With an exponentially increasing advancement in technology, we can now capture supernatural and paranormal phenomena in high definition using an array of voice and video recording equipment. This should prove indefinitely the existence of said phenomena, right? Unfortunately, not so. With such advancements in recording technology comes the inevitable advancement in editing software.

Enter the fakes. The hoaxes. The deceivers. Call them what you will, but I’ll go with fakes. There are so many fake videos out there that it would be almost impossible to discern the genuine. We may have already seen the evidence that we need to verify the existence of the supernatural and paranormal, but we may never know. But why are fakes created?

An apparent common reason is personal gain. The supernatural and paranormal are popular subjects among many, and we are unfortunately very susceptible to a good piece of evidence. A good fake video can generate fame and sometimes even fortune, if it’s well done. A large stage has been created for such videos, YouTube.

A well-known example of this is the tunnel creature footage, posted by a water utilities company on YouTube, and has also been used for popular creepypasta, “The Rake”. The video shows CCTV footage of a “reptilian creature peering out with luminous eyes and large forearms before fleeing, revealing a long tail” which was supposedly captured by sewer engineers on a routine survey. I won’t go much into the details of what I think after studying this video, I’ll save that for a later blog. The video was later revealed as fake, an Aprils fool’s joke, but most importantly, a marketing scheme. Using the power of our genuine interest to generate views.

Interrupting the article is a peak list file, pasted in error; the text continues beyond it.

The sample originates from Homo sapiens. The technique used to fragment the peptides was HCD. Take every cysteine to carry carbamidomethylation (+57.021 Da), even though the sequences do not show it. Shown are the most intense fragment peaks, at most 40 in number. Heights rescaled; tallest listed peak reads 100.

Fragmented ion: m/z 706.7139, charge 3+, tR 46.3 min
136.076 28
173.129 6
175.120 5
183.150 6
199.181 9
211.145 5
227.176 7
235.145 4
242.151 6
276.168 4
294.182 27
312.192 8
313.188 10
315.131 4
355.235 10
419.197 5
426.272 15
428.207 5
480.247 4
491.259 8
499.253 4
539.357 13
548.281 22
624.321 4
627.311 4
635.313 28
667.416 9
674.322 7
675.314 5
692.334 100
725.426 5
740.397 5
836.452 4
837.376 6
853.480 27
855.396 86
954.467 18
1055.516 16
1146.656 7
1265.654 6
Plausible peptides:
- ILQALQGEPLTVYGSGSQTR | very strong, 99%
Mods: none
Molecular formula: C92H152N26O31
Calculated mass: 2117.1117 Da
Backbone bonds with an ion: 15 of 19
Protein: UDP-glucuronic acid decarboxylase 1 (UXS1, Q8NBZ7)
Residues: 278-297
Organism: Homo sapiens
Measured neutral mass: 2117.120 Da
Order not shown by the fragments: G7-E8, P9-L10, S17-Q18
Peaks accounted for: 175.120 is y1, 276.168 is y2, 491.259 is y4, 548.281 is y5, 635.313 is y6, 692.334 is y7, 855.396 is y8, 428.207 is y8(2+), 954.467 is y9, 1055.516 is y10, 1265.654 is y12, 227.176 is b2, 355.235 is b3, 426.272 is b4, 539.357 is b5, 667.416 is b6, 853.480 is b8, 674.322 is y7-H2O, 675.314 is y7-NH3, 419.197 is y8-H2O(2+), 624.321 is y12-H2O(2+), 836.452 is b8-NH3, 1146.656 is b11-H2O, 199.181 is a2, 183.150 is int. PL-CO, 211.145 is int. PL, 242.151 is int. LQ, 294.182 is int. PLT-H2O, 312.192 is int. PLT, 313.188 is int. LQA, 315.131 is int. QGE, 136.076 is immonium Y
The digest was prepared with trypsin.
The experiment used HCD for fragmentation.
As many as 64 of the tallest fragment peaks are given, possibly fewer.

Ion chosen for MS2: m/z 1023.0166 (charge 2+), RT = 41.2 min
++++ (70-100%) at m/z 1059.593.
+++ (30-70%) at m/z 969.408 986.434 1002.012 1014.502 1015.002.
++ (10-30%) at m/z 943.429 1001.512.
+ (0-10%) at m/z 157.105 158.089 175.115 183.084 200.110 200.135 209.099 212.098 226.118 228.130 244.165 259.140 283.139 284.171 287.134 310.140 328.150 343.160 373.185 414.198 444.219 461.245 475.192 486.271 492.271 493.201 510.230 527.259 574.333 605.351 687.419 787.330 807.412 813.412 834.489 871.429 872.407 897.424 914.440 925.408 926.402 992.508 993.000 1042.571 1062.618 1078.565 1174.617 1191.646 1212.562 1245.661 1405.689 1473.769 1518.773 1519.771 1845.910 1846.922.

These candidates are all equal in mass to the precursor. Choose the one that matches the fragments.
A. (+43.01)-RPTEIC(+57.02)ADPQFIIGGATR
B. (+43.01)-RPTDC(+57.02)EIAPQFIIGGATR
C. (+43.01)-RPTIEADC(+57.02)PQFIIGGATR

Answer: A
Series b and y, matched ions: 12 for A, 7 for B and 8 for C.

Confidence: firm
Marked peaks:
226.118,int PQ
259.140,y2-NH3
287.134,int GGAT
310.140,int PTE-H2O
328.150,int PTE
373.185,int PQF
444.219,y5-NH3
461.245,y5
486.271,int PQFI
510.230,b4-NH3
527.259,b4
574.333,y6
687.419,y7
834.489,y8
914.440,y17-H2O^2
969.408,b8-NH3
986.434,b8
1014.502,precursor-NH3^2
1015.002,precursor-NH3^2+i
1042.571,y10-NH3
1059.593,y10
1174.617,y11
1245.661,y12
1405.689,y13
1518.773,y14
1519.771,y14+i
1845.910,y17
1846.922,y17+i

Another example that comes to mind is a famous picture of the Loch Ness Monster, well, just its hump actually. It was taken by a boat tour guide in August 2010, and was swiftly dubbed “the most convincing Loch Ness Monster photo ever”. The cameraman later came forward and admitted that it was a hoax, created using a simple inanimate fibre glass hump, and was created “just for a laugh”. Although no known fortune was gained from this, the picture is known amongst the best Nessie fakes.

Whatever the reason to create fake material is, it’s going to make our jobs a lot harder in discovering the truth. There are so many ways to create this fake material using a combination of modern day technology and other methods that have been around for an age. A person adorning a convincing costume has been used successfully many a time, and Photoshop adds a powerful tool to be used to manipulate and alter. Some are not even created intentionally, but are equally deceiving when used wrongly. A lens flare or an object captured in the wrong lighting can be surprisingly convincing. There is even an App to superimpose ghostly and demonic figures into your everyday photos and selfies. There really is an App for everything! Do not despair however, study each piece of evidence with an open mind and decide for yourself.

In conclusion to this, there are many ways to create a fake piece of the paranormal or supernatural, to play with our beliefs and our search for the truth, or just for personal gain. One golden rule when it comes to analysing evidence is if it’s too good to be true, it normally is. When applying this rule, we can quickly separate the fake from the potential, then all that is left is your personal belief. I do believe that the one real piece of evidence that we all need is out there, all that we need to do is find it.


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